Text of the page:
III. One will never experience the result of a karma one did not create the cause for
Because cause and effect are inextricably connected, you will never experience the result of an action you did not produce the cause for. Suffering will not arise without a cause, but neither will happiness. If you want to be happy, but are continuously harming others, don't expect to get what you want. On the other hand, if you know you are treating others respectfully and are conscious of your ethical conduct, then rest assured you will reap the fruit in kind.

IV. Karmic causes created are never lost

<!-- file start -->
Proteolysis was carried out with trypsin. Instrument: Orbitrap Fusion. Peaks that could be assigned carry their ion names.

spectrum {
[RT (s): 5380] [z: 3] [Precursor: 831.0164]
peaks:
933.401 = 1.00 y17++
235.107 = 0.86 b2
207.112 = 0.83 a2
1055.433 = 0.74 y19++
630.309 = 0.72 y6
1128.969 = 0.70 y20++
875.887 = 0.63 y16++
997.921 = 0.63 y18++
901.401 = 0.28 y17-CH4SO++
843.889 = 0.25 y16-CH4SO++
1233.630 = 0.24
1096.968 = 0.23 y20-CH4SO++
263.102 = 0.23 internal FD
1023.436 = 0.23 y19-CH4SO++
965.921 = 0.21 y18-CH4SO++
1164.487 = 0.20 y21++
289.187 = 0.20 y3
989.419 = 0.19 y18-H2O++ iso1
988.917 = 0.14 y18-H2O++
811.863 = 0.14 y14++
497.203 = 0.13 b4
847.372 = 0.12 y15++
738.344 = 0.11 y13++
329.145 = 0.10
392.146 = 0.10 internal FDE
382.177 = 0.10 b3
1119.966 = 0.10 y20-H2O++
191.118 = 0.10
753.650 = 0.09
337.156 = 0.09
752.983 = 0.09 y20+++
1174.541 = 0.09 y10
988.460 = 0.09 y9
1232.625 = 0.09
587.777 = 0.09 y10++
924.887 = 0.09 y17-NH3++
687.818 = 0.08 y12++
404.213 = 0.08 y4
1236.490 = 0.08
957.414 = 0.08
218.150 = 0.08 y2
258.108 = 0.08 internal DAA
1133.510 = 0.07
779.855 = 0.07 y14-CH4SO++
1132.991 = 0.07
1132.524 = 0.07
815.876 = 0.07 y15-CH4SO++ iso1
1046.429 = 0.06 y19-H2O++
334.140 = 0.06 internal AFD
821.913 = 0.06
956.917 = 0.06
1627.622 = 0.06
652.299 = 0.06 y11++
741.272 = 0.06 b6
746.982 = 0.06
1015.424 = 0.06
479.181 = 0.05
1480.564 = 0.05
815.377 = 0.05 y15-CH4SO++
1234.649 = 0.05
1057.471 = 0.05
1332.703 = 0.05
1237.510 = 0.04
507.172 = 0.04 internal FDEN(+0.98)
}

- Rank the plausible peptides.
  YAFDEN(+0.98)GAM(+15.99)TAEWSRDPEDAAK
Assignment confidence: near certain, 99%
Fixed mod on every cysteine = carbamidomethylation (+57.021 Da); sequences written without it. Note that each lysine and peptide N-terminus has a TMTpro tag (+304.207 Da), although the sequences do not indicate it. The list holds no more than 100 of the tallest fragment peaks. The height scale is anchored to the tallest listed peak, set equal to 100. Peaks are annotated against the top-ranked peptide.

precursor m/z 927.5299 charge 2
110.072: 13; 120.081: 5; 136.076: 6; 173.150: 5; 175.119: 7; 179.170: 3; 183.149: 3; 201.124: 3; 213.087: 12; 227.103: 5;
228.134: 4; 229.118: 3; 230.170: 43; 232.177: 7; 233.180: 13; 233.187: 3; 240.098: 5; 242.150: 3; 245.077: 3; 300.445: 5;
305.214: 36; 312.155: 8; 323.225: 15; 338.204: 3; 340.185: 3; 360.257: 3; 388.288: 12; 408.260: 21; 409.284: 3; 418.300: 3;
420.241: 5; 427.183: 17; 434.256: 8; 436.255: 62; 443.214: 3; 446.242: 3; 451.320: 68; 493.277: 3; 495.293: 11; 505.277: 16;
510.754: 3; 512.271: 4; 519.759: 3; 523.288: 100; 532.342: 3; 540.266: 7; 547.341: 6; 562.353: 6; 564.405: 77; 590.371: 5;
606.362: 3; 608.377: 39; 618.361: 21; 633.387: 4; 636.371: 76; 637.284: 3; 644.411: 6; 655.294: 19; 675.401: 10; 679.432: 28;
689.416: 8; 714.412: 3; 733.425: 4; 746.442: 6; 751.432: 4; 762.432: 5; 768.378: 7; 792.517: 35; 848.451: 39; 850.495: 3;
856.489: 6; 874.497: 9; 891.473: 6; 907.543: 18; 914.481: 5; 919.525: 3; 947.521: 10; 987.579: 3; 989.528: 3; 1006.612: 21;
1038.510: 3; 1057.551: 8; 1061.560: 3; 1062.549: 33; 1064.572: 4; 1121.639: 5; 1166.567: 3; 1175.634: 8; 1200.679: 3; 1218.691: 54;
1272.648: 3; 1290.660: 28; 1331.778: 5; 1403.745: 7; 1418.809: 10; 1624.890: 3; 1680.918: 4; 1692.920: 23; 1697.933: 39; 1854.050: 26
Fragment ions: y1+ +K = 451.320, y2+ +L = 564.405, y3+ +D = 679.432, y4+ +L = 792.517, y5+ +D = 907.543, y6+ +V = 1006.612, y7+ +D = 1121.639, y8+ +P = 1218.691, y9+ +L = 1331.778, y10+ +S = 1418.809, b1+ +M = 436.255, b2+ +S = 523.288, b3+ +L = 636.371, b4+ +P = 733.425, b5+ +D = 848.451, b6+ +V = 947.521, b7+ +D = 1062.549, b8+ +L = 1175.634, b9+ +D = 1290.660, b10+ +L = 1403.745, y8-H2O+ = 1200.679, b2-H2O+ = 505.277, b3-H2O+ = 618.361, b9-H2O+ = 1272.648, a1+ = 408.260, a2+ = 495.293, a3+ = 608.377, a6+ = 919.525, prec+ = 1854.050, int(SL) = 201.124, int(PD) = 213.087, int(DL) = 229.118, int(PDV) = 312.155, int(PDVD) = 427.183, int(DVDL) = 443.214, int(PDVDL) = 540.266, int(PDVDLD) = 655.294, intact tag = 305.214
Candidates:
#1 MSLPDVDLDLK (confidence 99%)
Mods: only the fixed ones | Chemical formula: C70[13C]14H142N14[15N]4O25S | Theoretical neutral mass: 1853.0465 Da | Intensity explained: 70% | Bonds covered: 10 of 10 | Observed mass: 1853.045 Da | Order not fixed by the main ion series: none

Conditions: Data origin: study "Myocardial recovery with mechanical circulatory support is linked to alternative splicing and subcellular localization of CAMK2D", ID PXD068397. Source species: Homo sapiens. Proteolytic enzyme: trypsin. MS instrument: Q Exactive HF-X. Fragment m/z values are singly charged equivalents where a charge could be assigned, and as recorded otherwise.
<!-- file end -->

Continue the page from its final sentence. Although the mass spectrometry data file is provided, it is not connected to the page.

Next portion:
Karma does not perish over time even if it does not ripen due to absence of conditions. A cause is never lost, it will most certainly give rise to an effect at some point in time. We don't know when a karmic seed will ripen, because there is a tricky "gap" or lapse in time between a cause and its result. We should just assume that we have a massive store of negative imprints on our minds and that it is only a matter of time before we experience their ripening. This assumption helps us to not get too complacent when "good" things are happening, nor too paralyzed when "bad" things are happening, because our experience is constantly changing based on the ripening of past actions. The point is to consciously create your own positive outcome and purify your past negativities. Karma can not be removed by the power of another being, such as God's grace or the power of the Buddha . It can only be mitigated by our own efforts using the method of the "Four Opponent Powers or Purification" (see below).